Image: Underbridge 11, part of the Stafford Area Improvements Programme - A prestressed concrete girder bridge with cast-in-situ concrete deck instrumented with distributed and discrete fibre optic sensors
The original version of this article first appeared in Infrastructure Intelligence
Issue 21: November - December 2016
Major infrastructure projects, including Crossrail and HS2, are adopting innovation as a driving force, but wider industry take-up is required for change to be truly transformative.
It is vital for industry to invest in new technology – the economy of this country depends on having modern, fit-for-purpose infrastructure – and collaboration between academia and industry is key to this investment. Such collaboration brings benefits to all stakeholders, including researchers, asset owners and managers and the end users.
The Staffordshire Alliance, which comprises Atkins, Laing O'Rourke, Network Rail and VolkerRail, provides an award-winning example of the positive effects of collaboration. By working together, this multidisciplinary team successfully delivered the Stafford Area Improvements Programme (SAIP), a £250 million rail upgrade and development project on the West Coast Main Line, under budget and more than one year ahead of schedule.
Collaboration with academia secured innovation as an integral part of this project. Jointly funded by the Engineering and Physical Sciences Research Council (EPSRC) and Innovate UK, the Centre for Smart Infrastructure and Construction (CSIC) at the University of Cambridge is a hub for the infrastructure and construction industry, bringing together leading academics and industrialists, developing a faster route for innovation adoption, providing an ecosystem for building confidence in new innovations and enabling their timely implementation and exploitation. CSIC collaborates with more than 40 Industry Partners across a wide range of projects to implement innovation in this crucial sector of the economy.
Working with Industry Partners Network Rail, Laing O’Rourke and Atkins, CSIC engaged with the Staffordshire Alliance at the early stages of this project to deploy novel fibre optic sensor (FOS) networks for use in short and long-term performance monitoring, delivering the most comprehensively instrumented new rail bridges in the UK. More than 500 discrete sensors and in excess of 600 metres of distributed sensing cable were installed on two of the eleven new bridges being constructed as part of the scheme. The pervasive network of fibre optic strain cables, akin to a nervous system in a living organism, can sense strain changes in a structure caused by external forces. The bridges, completed in April 2016, are more than just passive masses of concrete and steel – they act as 'self-sensing' structures capable of informing asset managers and engineers of their changing condition.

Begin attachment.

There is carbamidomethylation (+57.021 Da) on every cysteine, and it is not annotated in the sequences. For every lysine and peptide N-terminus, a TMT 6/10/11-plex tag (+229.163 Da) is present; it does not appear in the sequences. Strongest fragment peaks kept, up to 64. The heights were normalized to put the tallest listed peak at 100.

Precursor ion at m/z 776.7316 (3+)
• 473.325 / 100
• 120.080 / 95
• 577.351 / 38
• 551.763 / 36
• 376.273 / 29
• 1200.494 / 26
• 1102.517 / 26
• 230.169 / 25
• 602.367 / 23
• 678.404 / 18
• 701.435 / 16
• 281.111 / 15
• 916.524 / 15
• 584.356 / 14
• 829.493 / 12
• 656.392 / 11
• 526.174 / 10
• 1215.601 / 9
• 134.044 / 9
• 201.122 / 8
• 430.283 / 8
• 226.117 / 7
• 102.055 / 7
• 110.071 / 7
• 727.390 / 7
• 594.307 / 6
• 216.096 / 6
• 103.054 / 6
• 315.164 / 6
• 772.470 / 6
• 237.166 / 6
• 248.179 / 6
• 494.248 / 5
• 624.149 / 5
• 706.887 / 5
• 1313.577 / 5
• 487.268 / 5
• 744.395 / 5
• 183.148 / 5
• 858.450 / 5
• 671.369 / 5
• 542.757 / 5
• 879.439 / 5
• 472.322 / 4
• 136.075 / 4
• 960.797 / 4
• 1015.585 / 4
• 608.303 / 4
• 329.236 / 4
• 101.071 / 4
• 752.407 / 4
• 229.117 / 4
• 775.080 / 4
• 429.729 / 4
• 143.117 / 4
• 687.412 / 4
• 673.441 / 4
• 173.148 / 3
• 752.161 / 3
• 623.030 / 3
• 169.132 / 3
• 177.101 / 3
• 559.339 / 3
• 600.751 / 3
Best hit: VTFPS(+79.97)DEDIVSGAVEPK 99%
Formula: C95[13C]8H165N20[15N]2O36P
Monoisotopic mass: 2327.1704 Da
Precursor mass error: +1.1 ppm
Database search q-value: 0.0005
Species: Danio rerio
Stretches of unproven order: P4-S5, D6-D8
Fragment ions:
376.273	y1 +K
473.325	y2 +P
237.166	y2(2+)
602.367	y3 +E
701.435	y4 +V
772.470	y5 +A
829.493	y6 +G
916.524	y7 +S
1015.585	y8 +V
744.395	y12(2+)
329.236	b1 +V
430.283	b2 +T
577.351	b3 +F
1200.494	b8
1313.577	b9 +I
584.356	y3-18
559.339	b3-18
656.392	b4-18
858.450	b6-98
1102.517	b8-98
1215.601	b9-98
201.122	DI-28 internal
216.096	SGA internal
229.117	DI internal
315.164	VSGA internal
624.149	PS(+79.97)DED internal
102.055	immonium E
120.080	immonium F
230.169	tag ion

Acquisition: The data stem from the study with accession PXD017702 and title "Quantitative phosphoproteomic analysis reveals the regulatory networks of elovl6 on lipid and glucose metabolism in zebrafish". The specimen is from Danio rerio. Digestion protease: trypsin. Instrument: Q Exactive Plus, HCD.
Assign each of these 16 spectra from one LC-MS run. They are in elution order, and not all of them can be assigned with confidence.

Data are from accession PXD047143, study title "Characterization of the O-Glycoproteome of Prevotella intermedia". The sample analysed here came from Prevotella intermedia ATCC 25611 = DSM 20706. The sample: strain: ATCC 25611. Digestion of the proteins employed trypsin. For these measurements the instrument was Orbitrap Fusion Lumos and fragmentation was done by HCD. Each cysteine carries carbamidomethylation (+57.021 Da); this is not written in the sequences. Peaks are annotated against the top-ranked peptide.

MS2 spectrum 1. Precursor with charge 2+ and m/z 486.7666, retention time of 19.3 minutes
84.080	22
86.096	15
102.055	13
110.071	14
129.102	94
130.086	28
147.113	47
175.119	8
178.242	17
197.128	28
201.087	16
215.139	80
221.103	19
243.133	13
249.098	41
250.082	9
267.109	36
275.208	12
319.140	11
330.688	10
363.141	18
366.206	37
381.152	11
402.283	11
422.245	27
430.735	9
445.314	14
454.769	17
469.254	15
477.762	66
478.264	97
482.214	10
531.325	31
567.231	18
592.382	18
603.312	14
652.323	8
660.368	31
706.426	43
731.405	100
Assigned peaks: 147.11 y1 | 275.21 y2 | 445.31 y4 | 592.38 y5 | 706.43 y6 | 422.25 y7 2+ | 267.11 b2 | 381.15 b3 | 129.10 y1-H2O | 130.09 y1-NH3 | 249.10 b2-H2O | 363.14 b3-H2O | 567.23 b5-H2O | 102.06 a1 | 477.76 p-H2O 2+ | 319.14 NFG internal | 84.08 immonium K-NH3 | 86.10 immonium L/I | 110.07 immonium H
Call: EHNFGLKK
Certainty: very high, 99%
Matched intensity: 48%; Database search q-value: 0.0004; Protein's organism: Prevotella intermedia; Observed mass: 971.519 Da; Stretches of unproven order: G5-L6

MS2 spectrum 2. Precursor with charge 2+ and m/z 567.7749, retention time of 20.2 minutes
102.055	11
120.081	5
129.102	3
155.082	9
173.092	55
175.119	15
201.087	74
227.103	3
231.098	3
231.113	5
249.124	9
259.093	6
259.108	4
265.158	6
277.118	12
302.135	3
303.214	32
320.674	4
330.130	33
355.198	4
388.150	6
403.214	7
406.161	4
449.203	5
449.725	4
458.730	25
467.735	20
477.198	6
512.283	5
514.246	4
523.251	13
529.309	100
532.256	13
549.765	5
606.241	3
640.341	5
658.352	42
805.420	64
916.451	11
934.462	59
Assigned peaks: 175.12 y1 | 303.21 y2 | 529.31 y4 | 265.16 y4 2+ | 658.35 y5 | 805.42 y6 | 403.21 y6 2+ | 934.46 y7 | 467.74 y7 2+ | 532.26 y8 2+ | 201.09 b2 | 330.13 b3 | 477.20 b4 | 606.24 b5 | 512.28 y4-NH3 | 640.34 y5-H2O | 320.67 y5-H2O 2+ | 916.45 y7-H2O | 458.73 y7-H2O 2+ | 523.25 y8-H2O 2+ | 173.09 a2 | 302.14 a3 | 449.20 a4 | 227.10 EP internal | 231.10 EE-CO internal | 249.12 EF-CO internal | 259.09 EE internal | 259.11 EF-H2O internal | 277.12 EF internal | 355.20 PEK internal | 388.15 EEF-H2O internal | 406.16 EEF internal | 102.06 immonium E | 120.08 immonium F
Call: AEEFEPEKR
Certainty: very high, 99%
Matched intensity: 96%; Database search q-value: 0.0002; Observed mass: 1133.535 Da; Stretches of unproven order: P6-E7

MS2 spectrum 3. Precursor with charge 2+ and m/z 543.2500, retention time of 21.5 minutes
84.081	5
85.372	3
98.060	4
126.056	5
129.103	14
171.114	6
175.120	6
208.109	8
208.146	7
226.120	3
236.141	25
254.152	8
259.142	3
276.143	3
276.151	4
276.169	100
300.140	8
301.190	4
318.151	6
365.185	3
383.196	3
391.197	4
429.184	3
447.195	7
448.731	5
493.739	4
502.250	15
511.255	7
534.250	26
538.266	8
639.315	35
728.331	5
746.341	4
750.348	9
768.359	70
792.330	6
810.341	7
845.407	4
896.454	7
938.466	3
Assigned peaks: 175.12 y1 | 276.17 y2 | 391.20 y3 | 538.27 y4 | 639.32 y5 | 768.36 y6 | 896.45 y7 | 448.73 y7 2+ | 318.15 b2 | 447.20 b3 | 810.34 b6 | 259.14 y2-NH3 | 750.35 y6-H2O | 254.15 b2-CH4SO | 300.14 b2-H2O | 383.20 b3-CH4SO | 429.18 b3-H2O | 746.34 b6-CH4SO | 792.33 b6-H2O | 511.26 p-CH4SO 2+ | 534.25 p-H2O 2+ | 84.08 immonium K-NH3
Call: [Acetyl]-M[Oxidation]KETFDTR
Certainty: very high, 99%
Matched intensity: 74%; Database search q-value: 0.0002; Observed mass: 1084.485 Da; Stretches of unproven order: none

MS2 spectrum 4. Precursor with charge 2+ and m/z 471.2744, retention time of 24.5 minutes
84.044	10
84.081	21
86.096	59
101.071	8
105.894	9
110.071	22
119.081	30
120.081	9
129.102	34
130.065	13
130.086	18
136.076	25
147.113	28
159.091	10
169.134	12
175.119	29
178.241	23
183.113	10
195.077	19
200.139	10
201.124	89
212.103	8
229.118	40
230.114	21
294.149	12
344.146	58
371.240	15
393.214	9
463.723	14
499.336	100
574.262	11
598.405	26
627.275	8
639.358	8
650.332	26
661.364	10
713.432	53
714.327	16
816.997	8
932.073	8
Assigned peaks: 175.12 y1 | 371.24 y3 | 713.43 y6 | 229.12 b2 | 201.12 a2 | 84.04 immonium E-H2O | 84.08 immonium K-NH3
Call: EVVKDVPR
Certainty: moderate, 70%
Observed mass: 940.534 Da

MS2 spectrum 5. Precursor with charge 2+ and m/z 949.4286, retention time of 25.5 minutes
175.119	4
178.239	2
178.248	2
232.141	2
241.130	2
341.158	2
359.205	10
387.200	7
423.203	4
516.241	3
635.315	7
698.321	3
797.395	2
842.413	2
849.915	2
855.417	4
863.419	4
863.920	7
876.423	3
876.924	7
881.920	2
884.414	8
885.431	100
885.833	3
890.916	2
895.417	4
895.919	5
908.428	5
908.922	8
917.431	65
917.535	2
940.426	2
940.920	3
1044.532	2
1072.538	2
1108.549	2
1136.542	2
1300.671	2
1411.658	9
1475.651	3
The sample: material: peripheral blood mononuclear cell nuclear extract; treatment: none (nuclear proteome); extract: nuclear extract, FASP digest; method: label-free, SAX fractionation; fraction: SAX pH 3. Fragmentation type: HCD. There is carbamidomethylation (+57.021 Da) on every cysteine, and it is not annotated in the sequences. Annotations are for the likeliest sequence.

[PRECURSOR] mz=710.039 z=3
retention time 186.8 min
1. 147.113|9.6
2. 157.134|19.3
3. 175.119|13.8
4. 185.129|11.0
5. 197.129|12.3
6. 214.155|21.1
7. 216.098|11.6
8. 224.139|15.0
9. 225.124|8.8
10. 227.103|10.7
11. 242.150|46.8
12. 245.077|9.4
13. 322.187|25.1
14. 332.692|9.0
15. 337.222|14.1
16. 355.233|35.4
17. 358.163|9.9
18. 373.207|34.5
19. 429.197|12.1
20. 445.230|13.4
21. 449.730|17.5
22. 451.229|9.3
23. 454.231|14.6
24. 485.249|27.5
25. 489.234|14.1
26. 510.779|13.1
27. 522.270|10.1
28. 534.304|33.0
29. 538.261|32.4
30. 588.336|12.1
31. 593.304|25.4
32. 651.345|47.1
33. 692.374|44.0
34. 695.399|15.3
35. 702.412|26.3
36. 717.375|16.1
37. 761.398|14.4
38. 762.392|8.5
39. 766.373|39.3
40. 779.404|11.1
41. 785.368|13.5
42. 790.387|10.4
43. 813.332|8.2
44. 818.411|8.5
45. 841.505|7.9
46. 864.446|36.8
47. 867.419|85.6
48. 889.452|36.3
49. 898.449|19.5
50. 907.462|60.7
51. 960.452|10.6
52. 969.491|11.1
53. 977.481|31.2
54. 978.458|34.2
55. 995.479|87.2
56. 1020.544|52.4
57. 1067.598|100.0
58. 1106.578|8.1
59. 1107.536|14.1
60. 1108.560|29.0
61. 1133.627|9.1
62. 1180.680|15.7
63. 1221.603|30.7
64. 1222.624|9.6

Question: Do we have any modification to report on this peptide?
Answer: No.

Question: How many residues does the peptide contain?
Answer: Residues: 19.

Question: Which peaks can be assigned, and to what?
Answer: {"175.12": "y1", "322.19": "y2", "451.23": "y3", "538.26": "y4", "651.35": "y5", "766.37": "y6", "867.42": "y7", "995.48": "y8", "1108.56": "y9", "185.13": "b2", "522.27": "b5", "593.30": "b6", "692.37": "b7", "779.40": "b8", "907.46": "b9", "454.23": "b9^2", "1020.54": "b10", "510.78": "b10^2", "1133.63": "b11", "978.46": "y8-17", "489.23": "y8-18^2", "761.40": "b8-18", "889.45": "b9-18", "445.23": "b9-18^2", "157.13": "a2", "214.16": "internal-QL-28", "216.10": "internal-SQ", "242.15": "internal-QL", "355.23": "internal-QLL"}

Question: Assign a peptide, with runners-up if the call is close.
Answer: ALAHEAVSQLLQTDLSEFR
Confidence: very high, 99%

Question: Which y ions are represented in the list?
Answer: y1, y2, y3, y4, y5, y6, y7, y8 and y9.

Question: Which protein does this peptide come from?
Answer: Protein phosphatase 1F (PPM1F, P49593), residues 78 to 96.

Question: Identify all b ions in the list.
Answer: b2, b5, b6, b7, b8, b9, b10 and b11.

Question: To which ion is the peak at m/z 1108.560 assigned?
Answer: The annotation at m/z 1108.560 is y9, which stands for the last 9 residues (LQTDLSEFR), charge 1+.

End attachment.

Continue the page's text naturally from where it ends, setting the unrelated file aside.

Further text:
The benefits of this productive alliance between academia and industry are numerous. The project has led to the development of procedures to integrate sensing technologies during on-site and off-site construction in concrete bridge beams, on steel beams, and within concrete bridge decks. This achievement was largely possible due to Laing O'Rourke’s drive to include innovation as an integral part of the project from the beginning. This forward thinking has reaped rewards; integrating the ‘self-sensing’ innovation enables Laing O’Rourke to access information on the performance of their assets throughout the construction process – providing the quantifiable means on which to confirm the quality of workmanship.
Data generated by sensor technologies enables the continued monitoring of an asset throughout its productive lifecycle. For designers Atkins, the 'self-sensing' bridges can provide critical information about the actual stresses and strains that the bridges experience under real loading conditions – information that most engineering designers simply do not have access to. Understanding of the performance of infrastructure through structural health monitoring, both during its construction and throughout its design life, enables fresh thinking in future railway bridge design to minimise use of materials, energy and labour while still ensuring resilience.
The monitoring system has the potential to be controlled remotely, allowing data to be collected, analysed and assessed in real time from an asset manager's office. Based on the analysed data, the system can provide the quantitative evidence for removing the uncertainties when determining additional structural capacity in the future. Using real performance data gathered over time to inform maintenance schemes will represent a step-change in how these types of assets will be managed in future.
In terms of the wider academic and scientific impact, the installed fibre optic sensor networks will continue to provide researchers with a real world laboratory for studying the behaviour of railway bridges for many years to come. Therefore, instead of operating as separate entities, industry and academia can become strong allies in driving innovation, reaping its associated benefits, while at the same time changing the way we currently design, build and manage our infrastructure.
• Dr Liam Butler is a Research Associate at CSIC. See www.centreforsmartinfrastructure.com and @CSIC-IKC.